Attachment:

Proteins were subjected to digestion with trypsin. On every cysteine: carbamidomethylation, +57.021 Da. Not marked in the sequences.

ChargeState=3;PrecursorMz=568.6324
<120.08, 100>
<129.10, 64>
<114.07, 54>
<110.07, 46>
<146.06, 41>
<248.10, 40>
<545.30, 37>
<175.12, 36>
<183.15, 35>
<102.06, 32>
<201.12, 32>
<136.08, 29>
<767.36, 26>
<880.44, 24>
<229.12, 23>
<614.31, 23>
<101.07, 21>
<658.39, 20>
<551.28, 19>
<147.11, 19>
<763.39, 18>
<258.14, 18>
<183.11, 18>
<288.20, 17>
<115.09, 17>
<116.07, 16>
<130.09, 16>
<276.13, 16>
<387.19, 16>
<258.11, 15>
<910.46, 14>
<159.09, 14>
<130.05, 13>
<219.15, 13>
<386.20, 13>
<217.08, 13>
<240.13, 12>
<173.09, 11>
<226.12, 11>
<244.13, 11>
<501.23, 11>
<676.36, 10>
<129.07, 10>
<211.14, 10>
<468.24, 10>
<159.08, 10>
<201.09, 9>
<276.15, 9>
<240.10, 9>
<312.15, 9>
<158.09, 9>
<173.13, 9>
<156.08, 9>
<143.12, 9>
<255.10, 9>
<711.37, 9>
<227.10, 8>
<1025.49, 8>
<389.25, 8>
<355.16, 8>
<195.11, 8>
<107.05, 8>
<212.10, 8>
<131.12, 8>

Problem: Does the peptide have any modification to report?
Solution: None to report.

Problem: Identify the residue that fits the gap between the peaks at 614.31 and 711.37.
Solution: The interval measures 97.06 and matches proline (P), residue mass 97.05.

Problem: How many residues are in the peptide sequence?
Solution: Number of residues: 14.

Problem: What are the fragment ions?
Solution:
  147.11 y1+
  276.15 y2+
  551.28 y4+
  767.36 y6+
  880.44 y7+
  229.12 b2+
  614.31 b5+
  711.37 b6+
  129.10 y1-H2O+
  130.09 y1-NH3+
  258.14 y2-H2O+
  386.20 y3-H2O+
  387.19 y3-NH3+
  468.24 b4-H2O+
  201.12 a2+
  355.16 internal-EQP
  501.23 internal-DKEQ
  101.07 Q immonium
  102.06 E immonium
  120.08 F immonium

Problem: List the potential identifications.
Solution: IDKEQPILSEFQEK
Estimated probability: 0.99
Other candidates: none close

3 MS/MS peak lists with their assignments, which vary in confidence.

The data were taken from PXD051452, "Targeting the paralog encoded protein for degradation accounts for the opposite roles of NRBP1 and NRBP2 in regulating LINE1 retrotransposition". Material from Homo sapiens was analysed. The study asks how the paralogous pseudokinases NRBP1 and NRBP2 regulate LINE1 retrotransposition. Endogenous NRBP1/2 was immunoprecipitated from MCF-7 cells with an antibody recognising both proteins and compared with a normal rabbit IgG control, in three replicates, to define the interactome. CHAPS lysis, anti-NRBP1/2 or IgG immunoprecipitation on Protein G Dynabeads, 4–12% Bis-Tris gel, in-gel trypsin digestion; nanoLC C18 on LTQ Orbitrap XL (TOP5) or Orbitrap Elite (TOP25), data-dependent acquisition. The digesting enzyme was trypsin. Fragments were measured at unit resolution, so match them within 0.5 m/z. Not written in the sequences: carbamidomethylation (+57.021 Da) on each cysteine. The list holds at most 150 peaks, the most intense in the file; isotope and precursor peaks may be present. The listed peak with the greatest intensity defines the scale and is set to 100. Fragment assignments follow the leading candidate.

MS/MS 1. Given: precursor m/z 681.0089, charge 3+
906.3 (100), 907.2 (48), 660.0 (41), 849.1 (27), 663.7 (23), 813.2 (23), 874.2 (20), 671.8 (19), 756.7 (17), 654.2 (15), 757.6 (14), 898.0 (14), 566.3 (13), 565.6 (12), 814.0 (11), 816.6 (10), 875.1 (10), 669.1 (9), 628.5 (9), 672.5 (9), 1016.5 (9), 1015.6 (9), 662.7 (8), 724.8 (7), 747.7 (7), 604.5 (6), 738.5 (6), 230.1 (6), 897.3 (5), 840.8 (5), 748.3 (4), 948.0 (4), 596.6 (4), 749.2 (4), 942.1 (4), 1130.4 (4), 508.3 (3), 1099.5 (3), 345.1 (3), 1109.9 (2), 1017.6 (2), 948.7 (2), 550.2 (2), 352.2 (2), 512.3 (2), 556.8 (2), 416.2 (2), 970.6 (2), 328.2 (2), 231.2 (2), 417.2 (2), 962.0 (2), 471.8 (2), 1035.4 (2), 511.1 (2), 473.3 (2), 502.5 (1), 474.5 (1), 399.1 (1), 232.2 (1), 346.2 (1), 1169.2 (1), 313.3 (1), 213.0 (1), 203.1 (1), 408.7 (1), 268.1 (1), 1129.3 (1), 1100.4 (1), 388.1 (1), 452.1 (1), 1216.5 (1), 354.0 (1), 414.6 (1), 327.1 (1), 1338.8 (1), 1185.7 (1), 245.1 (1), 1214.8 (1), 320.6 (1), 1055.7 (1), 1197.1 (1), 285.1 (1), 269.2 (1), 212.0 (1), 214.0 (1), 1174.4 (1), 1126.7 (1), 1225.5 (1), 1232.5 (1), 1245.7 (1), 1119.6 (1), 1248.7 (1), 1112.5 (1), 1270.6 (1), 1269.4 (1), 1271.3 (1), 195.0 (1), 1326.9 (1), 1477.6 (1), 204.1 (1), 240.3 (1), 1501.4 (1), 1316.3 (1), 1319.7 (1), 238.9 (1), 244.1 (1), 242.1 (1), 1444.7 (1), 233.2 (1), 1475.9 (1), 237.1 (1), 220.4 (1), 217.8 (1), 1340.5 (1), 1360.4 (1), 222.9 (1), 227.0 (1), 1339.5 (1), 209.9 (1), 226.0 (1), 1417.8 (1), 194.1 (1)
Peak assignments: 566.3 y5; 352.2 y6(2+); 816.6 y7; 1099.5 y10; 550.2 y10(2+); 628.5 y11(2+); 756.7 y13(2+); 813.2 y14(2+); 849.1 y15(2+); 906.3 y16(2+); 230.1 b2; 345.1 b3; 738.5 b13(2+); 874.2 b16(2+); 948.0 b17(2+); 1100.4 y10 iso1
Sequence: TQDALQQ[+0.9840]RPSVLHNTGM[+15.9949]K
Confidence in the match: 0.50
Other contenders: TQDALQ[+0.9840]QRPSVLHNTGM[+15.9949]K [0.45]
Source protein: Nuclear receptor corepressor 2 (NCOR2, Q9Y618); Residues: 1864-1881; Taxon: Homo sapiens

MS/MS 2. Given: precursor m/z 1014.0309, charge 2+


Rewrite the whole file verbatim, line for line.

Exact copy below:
Proteins were subjected to digestion with trypsin. On every cysteine: carbamidomethylation, +57.021 Da. Not marked in the sequences.

ChargeState=3;PrecursorMz=568.6324
<120.08, 100>
<129.10, 64>
<114.07, 54>
<110.07, 46>
<146.06, 41>
<248.10, 40>
<545.30, 37>
<175.12, 36>
<183.15, 35>
<102.06, 32>
<201.12, 32>
<136.08, 29>
<767.36, 26>
<880.44, 24>
<229.12, 23>
<614.31, 23>
<101.07, 21>
<658.39, 20>
<551.28, 19>
<147.11, 19>
<763.39, 18>
<258.14, 18>
<183.11, 18>
<288.20, 17>
<115.09, 17>
<116.07, 16>
<130.09, 16>
<276.13, 16>
<387.19, 16>
<258.11, 15>
<910.46, 14>
<159.09, 14>
<130.05, 13>
<219.15, 13>
<386.20, 13>
<217.08, 13>
<240.13, 12>
<173.09, 11>
<226.12, 11>
<244.13, 11>
<501.23, 11>
<676.36, 10>
<129.07, 10>
<211.14, 10>
<468.24, 10>
<159.08, 10>
<201.09, 9>
<276.15, 9>
<240.10, 9>
<312.15, 9>
<158.09, 9>
<173.13, 9>
<156.08, 9>
<143.12, 9>
<255.10, 9>
<711.37, 9>
<227.10, 8>
<1025.49, 8>
<389.25, 8>
<355.16, 8>
<195.11, 8>
<107.05, 8>
<212.10, 8>
<131.12, 8>

Problem: Does the peptide have any modification to report?
Solution: None to report.

Problem: Identify the residue that fits the gap between the peaks at 614.31 and 711.37.
Solution: The interval measures 97.06 and matches proline (P), residue mass 97.05.

Problem: How many residues are in the peptide sequence?
Solution: Number of residues: 14.

Problem: What are the fragment ions?
Solution:
  147.11 y1+
  276.15 y2+
  551.28 y4+
  767.36 y6+
  880.44 y7+
  229.12 b2+
  614.31 b5+
  711.37 b6+
  129.10 y1-H2O+
  130.09 y1-NH3+
  258.14 y2-H2O+
  386.20 y3-H2O+
  387.19 y3-NH3+
  468.24 b4-H2O+
  201.12 a2+
  355.16 internal-EQP
  501.23 internal-DKEQ
  101.07 Q immonium
  102.06 E immonium
  120.08 F immonium

Problem: List the potential identifications.
Solution: IDKEQPILSEFQEK
Estimated probability: 0.99
Other candidates: none close

3 MS/MS peak lists with their assignments, which vary in confidence.

The data were taken from PXD051452, "Targeting the paralog encoded protein for degradation accounts for the opposite roles of NRBP1 and NRBP2 in regulating LINE1 retrotransposition". Material from Homo sapiens was analysed. The study asks how the paralogous pseudokinases NRBP1 and NRBP2 regulate LINE1 retrotransposition. Endogenous NRBP1/2 was immunoprecipitated from MCF-7 cells with an antibody recognising both proteins and compared with a normal rabbit IgG control, in three replicates, to define the interactome. CHAPS lysis, anti-NRBP1/2 or IgG immunoprecipitation on Protein G Dynabeads, 4–12% Bis-Tris gel, in-gel trypsin digestion; nanoLC C18 on LTQ Orbitrap XL (TOP5) or Orbitrap Elite (TOP25), data-dependent acquisition. The digesting enzyme was trypsin. Fragments were measured at unit resolution, so match them within 0.5 m/z. Not written in the sequences: carbamidomethylation (+57.021 Da) on each cysteine. The list holds at most 150 peaks, the most intense in the file; isotope and precursor peaks may be present. The listed peak with the greatest intensity defines the scale and is set to 100. Fragment assignments follow the leading candidate.

MS/MS 1. Given: precursor m/z 681.0089, charge 3+
906.3 (100), 907.2 (48), 660.0 (41), 849.1 (27), 663.7 (23), 813.2 (23), 874.2 (20), 671.8 (19), 756.7 (17), 654.2 (15), 757.6 (14), 898.0 (14), 566.3 (13), 565.6 (12), 814.0 (11), 816.6 (10), 875.1 (10), 669.1 (9), 628.5 (9), 672.5 (9), 1016.5 (9), 1015.6 (9), 662.7 (8), 724.8 (7), 747.7 (7), 604.5 (6), 738.5 (6), 230.1 (6), 897.3 (5), 840.8 (5), 748.3 (4), 948.0 (4), 596.6 (4), 749.2 (4), 942.1 (4), 1130.4 (4), 508.3 (3), 1099.5 (3), 345.1 (3), 1109.9 (2), 1017.6 (2), 948.7 (2), 550.2 (2), 352.2 (2), 512.3 (2), 556.8 (2), 416.2 (2), 970.6 (2), 328.2 (2), 231.2 (2), 417.2 (2), 962.0 (2), 471.8 (2), 1035.4 (2), 511.1 (2), 473.3 (2), 502.5 (1), 474.5 (1), 399.1 (1), 232.2 (1), 346.2 (1), 1169.2 (1), 313.3 (1), 213.0 (1), 203.1 (1), 408.7 (1), 268.1 (1), 1129.3 (1), 1100.4 (1), 388.1 (1), 452.1 (1), 1216.5 (1), 354.0 (1), 414.6 (1), 327.1 (1), 1338.8 (1), 1185.7 (1), 245.1 (1), 1214.8 (1), 320.6 (1), 1055.7 (1), 1197.1 (1), 285.1 (1), 269.2 (1), 212.0 (1), 214.0 (1), 1174.4 (1), 1126.7 (1), 1225.5 (1), 1232.5 (1), 1245.7 (1), 1119.6 (1), 1248.7 (1), 1112.5 (1), 1270.6 (1), 1269.4 (1), 1271.3 (1), 195.0 (1), 1326.9 (1), 1477.6 (1), 204.1 (1), 240.3 (1), 1501.4 (1), 1316.3 (1), 1319.7 (1), 238.9 (1), 244.1 (1), 242.1 (1), 1444.7 (1), 233.2 (1), 1475.9 (1), 237.1 (1), 220.4 (1), 217.8 (1), 1340.5 (1), 1360.4 (1), 222.9 (1), 227.0 (1), 1339.5 (1), 209.9 (1), 226.0 (1), 1417.8 (1), 194.1 (1)
Peak assignments: 566.3 y5; 352.2 y6(2+); 816.6 y7; 1099.5 y10; 550.2 y10(2+); 628.5 y11(2+); 756.7 y13(2+); 813.2 y14(2+); 849.1 y15(2+); 906.3 y16(2+); 230.1 b2; 345.1 b3; 738.5 b13(2+); 874.2 b16(2+); 948.0 b17(2+); 1100.4 y10 iso1
Sequence: TQDALQQ[+0.9840]RPSVLHNTGM[+15.9949]K
Confidence in the match: 0.50
Other contenders: TQDALQ[+0.9840]QRPSVLHNTGM[+15.9949]K [0.45]
Source protein: Nuclear receptor corepressor 2 (NCOR2, Q9Y618); Residues: 1864-1881; Taxon: Homo sapiens

MS/MS 2. Given: precursor m/z 1014.0309, charge 2+